Federal Judge Invalidates Quota Hiring By Boston Police

Boston’s practice of hiring one minority candidate for its police department for every white hired, a practice that flowed from a 1974 consent decree, has been invalidated by U.S. District Judge Patti Saris.

Yesterday’s ruling closes a chapter on three decades of affirmative-action hiring practices at the police and fire departments, both of which had been following 1974 federal consent decrees providing that they reach roughly the same percentage of African-American and Hispanic officers on their forces as in the city’s population.

In a 30-page opinion, Saris wrote that the Police Department has met that goal of racial parity for more than a year. A similar ruling last year by a federal appeals court found that the Fire Department had achieved racial balance among its firefighters and could no longer follow similar racial quotas.

Critics of the opinion appear to believe that legally mandated proportional representation should be a permanent fixture of “civil rights” law.

But some fear that without the court order, the Police Department will revert to being a predominantly white organization that doesn’t represent the city it is supposed to protect.

”It is critical for the Police Department in the city of Boston to adequately reflect the diversity of the population,” said Nadine Cohen, a lawyer with the Lawyers Committee for Civil Rights Under Law. ”We are concerned that without the consent decree that the city may once again have a predominantly white police force.”

Cohen, whose group represents the Massachusetts Association of Minority Law Enforcement Officers, predicted that the number of minority officers will decrease if the city adopts a new hiring policy based on test scores and statutory preferences, which include additional consideration for veterans.

Remember this argument when you hear proponents of racial preference proclaim that they do not believe in quotas.

Say What? (13)

  1. Cobra November 26, 2004 at 11:35 am | | Reply

    John,

    At the bottom of the article you cite, let’s examine the Saris’ OTHER decision:

    >>>In her ruling, Saris rejected another argument raised by the plaintiffs, who had challenged the Police Department’s decision to hire a class of only women in June 2002.

    The judge found that it wasn’t discriminatory because the city has an ongoing operational need to hire female officers for certain investigations, including the handling of female suspects and prisoners and interacting with female sexual assault victims.”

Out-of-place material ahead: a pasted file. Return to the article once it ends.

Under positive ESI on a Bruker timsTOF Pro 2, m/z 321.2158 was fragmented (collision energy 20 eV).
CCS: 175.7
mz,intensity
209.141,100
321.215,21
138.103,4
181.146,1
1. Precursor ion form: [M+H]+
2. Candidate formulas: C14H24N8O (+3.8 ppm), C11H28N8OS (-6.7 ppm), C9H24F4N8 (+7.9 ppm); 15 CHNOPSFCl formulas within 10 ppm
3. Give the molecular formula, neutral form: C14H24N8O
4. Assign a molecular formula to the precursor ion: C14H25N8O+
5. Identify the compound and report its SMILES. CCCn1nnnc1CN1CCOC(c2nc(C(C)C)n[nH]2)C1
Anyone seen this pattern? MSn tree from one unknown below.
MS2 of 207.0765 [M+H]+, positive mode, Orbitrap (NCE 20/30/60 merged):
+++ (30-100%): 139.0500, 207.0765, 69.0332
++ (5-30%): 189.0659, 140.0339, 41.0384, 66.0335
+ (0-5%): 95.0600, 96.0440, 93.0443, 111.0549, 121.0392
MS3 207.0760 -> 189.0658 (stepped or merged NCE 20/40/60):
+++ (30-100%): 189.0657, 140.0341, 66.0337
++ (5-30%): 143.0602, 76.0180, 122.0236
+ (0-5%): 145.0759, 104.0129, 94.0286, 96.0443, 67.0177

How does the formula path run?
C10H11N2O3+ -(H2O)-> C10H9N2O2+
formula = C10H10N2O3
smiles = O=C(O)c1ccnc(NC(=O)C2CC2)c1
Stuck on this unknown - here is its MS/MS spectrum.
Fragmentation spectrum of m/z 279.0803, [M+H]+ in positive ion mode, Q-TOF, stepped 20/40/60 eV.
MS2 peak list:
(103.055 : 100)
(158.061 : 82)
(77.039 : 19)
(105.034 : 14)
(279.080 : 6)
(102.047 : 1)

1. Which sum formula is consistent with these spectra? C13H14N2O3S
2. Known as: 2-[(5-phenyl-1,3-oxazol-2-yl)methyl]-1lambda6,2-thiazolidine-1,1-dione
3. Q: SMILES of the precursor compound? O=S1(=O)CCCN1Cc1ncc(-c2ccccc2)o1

This was a case again, where white male officer candidates were not hired. This judge decided that there was an “on going operational need to hire female officers.” They make no mention of how many female officers were already on the force.

    Do you feel as STRONGLY about gender preference as you do about racial, John? Was the judge correct to have a female quota class in 2002?

    –Cobra

  2. Cobra November 26, 2004 at 2:04 pm | | Reply

    Michelle,

    There is a difference between a certain number and an entire academy class. In this case, white male police officers that particular year were “discriminated against” in the words of the same plaintiff making accusations about the race based decisions. As far as “goals being met”, there is a sticky situation there as well. It gets back to that, “proportionate representation” again.

    –Cobra

  3. John Rosenberg November 26, 2004 at 11:06 pm | | Reply

    Cobra asks:

    Do you feel as STRONGLY about gender preference as you do about racial, John? Was the judge correct to have a female quota class in 2002?

    The short answer is, No, I don’t. The longer answer is that the courts, quite reasonably if not altogether and always persuasively, have hammered out a standard that is more tolerant of distinctions based on sex/gender than of distinctions based on race (“intermediate scrutiny” vs. “strict scrutiny”). Although I think the level of scrutiny approach is rather silly, I do believe the underlying distinction between race and sex discrimination/preference makes good sense. There are cirumstances and and situations where differences between men and women deserve to be recognized, i.e., where it is reasonable to treat them differently. Pregnancy leave, for example. Or refusing to hire pregnant women (or, arguably, as has been argued, women of certain ages who might at some point want to become pregnant) to work in conditions that would be hazardous to a fetus or to future reproductive health (there are cases on this). By contrast, I don’t believe there any differences among individuals of different races that make it reasonable to treat them differently.

    If the Equal Rights Amendment has passed, then sex and race discrimination would have had to be treated the same. But it didn’t.

    As for whether it was reasonable in this case to have a quota of female police hires, I simply don’t know. The fact that it sometimes may be reasonable to allow sex/gender preferences (such as hiring guards in a womens prison, or to search women prisoners etc. brought into a city jail) doesn’t mean it always is.